Croatian National Bank (HNB) governor Boris Vujcic said in Saturday's Jutarnji List daily that any government influence on the monetary policy was unacceptable.
Asked what he had supported in recent talks with the Bridge party regarding the establishment of an economic council and a monetary committee and if he would agree to less independence for the HNB, Vujcic said a monetary committee was not discussed and that he did not understand what that would be.
"I don't know that something like that exists in other countries," he said, adding that Bosnia and Herzegovina has a currency committee which irreversibly fixes the exchange rate but that it would be a bad solution.
"There was no talk of any government influence on the monetary policy nor would it be acceptable, of course. There is a clear provision that the monetary authority is not allowed to take instructions from anyone."
Vujcic said the talks with Bridge addressed an economic council, which exists in many countries in various forms. "I think a good role for such a council would be to define a long term strategy of economic policies and to test legislative solutions... I believe that would improve the quality of legislative solutions and policies."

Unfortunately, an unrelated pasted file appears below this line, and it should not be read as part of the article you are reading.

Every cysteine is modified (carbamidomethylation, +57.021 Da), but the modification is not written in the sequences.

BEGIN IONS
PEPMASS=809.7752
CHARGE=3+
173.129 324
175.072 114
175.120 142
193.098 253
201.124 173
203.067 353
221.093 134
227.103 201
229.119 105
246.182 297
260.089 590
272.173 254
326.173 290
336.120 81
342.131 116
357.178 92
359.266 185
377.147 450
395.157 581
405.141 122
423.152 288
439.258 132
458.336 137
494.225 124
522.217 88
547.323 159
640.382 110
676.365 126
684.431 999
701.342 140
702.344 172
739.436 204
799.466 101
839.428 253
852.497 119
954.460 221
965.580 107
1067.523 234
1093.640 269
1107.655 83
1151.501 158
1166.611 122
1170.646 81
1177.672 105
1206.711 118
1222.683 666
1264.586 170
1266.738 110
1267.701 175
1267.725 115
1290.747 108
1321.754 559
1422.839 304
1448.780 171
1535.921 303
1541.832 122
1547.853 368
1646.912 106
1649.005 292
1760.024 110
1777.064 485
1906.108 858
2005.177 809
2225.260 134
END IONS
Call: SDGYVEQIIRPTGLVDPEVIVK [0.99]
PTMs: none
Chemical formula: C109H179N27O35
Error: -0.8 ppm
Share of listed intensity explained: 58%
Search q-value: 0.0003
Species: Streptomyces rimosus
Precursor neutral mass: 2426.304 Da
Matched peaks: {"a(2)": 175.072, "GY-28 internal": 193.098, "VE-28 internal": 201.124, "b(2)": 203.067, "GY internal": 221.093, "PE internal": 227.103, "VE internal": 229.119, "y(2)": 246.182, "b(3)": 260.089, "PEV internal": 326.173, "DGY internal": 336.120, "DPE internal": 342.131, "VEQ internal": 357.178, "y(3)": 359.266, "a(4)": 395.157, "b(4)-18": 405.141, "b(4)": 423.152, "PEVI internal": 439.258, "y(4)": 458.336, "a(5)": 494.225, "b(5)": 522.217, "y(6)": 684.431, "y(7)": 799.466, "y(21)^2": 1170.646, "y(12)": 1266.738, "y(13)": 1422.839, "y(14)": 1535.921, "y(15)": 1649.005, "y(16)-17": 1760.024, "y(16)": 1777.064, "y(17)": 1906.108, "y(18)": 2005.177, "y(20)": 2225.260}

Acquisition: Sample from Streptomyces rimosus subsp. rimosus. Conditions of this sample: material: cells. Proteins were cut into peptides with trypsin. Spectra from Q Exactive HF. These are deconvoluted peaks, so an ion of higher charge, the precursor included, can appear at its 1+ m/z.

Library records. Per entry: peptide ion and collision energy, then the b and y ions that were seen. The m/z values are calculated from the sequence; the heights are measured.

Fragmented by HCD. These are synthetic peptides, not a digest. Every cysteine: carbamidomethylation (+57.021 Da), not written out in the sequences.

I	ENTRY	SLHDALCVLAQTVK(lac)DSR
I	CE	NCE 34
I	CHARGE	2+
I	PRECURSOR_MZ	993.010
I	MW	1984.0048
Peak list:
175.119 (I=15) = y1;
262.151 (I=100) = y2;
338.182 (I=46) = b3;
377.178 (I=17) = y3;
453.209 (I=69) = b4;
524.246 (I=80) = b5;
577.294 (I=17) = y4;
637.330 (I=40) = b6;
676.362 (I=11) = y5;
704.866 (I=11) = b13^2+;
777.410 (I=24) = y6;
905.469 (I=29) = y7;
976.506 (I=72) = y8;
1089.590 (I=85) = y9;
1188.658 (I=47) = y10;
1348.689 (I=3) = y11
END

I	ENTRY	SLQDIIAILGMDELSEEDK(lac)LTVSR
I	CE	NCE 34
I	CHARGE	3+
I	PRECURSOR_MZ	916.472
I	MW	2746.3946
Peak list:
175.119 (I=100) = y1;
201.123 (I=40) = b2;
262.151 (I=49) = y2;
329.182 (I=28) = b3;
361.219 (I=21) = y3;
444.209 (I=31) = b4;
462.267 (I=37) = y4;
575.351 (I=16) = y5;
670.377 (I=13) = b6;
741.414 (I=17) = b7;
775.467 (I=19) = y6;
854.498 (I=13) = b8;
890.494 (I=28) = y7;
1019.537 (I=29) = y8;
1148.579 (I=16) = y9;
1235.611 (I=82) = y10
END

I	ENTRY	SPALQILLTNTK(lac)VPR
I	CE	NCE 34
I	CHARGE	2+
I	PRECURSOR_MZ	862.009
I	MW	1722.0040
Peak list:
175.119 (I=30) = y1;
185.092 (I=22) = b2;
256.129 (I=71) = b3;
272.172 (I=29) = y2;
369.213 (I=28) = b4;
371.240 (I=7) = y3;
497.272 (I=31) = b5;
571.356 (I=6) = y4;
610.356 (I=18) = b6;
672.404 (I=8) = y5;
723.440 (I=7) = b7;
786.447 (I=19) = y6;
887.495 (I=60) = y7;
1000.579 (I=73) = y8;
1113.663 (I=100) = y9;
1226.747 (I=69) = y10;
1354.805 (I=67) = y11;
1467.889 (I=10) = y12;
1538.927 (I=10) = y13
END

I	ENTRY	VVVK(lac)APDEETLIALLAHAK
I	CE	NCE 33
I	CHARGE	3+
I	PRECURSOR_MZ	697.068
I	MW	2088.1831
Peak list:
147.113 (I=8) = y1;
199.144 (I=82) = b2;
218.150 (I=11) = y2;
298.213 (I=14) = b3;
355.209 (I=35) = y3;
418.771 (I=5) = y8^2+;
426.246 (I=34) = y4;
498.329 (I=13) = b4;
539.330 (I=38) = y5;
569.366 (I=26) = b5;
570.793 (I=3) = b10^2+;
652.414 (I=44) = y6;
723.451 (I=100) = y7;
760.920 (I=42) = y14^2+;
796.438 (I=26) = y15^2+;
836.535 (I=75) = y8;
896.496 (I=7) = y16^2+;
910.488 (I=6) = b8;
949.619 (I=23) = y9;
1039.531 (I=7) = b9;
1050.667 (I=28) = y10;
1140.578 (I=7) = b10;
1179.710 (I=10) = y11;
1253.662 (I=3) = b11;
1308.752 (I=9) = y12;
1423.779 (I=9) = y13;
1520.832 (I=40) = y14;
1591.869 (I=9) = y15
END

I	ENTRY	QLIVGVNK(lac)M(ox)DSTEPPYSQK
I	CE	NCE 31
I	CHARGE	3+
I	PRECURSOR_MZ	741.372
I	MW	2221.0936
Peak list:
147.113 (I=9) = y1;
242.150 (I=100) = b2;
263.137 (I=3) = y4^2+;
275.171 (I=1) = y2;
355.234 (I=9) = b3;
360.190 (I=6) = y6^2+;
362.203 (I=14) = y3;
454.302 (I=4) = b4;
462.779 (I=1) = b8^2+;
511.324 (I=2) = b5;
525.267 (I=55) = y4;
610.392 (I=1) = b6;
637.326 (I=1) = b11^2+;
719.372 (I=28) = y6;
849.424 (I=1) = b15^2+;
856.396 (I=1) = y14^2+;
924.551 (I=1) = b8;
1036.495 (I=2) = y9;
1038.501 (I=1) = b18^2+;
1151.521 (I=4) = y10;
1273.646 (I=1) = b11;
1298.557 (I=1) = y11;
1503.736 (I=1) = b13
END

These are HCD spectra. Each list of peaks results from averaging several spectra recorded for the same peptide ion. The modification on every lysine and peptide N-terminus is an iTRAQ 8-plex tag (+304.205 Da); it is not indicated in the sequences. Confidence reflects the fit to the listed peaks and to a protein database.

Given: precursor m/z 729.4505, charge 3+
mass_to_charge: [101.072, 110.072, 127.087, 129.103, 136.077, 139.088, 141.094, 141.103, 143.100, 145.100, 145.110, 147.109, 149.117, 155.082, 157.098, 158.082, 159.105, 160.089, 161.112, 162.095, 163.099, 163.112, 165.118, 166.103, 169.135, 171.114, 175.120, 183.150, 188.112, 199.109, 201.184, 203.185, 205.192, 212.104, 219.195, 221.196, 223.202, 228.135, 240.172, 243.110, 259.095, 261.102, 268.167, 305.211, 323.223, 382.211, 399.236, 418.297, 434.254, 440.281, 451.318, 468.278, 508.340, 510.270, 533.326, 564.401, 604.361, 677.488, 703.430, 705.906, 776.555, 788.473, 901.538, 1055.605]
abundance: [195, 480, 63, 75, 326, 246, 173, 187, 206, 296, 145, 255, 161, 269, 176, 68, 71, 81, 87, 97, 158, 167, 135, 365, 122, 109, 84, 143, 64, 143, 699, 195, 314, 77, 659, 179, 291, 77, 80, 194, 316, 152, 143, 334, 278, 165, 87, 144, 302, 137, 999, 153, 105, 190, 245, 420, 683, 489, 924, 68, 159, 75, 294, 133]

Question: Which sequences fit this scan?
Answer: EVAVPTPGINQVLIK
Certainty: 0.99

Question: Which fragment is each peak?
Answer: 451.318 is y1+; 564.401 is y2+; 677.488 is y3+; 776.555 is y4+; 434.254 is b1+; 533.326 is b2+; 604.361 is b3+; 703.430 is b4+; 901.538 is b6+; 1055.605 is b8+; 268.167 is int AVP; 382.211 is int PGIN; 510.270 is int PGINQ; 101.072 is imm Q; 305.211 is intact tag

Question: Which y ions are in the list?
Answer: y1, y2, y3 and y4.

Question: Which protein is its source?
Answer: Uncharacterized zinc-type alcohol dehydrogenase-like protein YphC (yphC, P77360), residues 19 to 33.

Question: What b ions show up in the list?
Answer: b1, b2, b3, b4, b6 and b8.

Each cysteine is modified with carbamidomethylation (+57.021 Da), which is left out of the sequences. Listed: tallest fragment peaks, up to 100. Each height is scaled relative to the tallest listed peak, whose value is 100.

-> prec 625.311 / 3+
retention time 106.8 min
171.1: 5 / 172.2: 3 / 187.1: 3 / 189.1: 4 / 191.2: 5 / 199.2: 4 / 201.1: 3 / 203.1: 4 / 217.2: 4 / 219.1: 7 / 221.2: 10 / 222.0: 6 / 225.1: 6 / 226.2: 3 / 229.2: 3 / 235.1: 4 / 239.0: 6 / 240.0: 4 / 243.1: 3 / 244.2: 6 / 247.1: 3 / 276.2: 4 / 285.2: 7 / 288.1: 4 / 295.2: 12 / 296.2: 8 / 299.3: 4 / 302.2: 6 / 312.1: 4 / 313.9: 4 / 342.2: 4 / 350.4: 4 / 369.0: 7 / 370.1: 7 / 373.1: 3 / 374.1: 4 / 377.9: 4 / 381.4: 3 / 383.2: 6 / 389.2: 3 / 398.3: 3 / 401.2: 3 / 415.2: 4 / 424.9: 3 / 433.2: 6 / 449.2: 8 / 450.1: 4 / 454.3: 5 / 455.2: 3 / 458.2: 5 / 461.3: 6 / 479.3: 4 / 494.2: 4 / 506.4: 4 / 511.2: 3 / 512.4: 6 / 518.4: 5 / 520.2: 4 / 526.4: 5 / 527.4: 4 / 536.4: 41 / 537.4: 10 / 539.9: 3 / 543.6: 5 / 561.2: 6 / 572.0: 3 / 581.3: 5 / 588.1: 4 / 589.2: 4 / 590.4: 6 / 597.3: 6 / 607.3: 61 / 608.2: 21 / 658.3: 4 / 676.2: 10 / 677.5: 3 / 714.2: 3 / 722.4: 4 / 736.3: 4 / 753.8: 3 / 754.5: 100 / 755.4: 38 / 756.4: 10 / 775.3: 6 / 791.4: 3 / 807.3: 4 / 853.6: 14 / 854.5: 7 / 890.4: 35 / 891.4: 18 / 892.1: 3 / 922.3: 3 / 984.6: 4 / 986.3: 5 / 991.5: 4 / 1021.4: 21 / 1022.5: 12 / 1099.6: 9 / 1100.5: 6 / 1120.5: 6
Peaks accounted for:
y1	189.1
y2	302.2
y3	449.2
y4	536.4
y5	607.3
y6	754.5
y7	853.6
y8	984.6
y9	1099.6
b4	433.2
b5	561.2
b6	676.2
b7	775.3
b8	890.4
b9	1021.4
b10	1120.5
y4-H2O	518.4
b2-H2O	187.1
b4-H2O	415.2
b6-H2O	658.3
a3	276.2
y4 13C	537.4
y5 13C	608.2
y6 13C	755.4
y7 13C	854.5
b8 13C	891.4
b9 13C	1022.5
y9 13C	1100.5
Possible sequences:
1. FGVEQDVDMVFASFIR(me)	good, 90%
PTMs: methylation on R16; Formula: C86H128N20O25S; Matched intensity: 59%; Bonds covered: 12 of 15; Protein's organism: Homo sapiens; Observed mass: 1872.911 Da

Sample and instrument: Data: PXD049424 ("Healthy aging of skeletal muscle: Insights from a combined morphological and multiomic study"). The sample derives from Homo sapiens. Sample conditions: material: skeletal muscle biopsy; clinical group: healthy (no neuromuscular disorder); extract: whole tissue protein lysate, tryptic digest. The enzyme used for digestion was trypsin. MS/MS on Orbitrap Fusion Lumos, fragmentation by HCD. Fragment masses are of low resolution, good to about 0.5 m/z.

Vujcic went on to say that the structural repo operations that were announced were not a big about-turn in the monetary policy and the beginning of printing money. "The monetary policy in Croatia is extremely expansive, but its expansiveness, alongside the existing limits of a structural nature and because of high indebtedness, isn't crucial for launching a sound investment cycle. There's room, however, to stimulate higher kuna lending."
He said the structural repo operations would be carried out so as not to undermine the foundation of financial stability - exchange rate stability.
He said this week's decision by the US central bank (the Fed) to increase interest rates was logical and as expected. Its effect on the cost of borrowing by developing countries, including Croatia, would depend on market expectations of future increases of the Fed's interest rate, he added.
"In any case, past experience shows that when the Fed tightens its monetary policy, the spillover effects in developing countries aren't necessarily linear and the impact depends on a country's macroeconomic stability and economic strength. More vulnerable countries can feel a stronger effect," Vujcic said.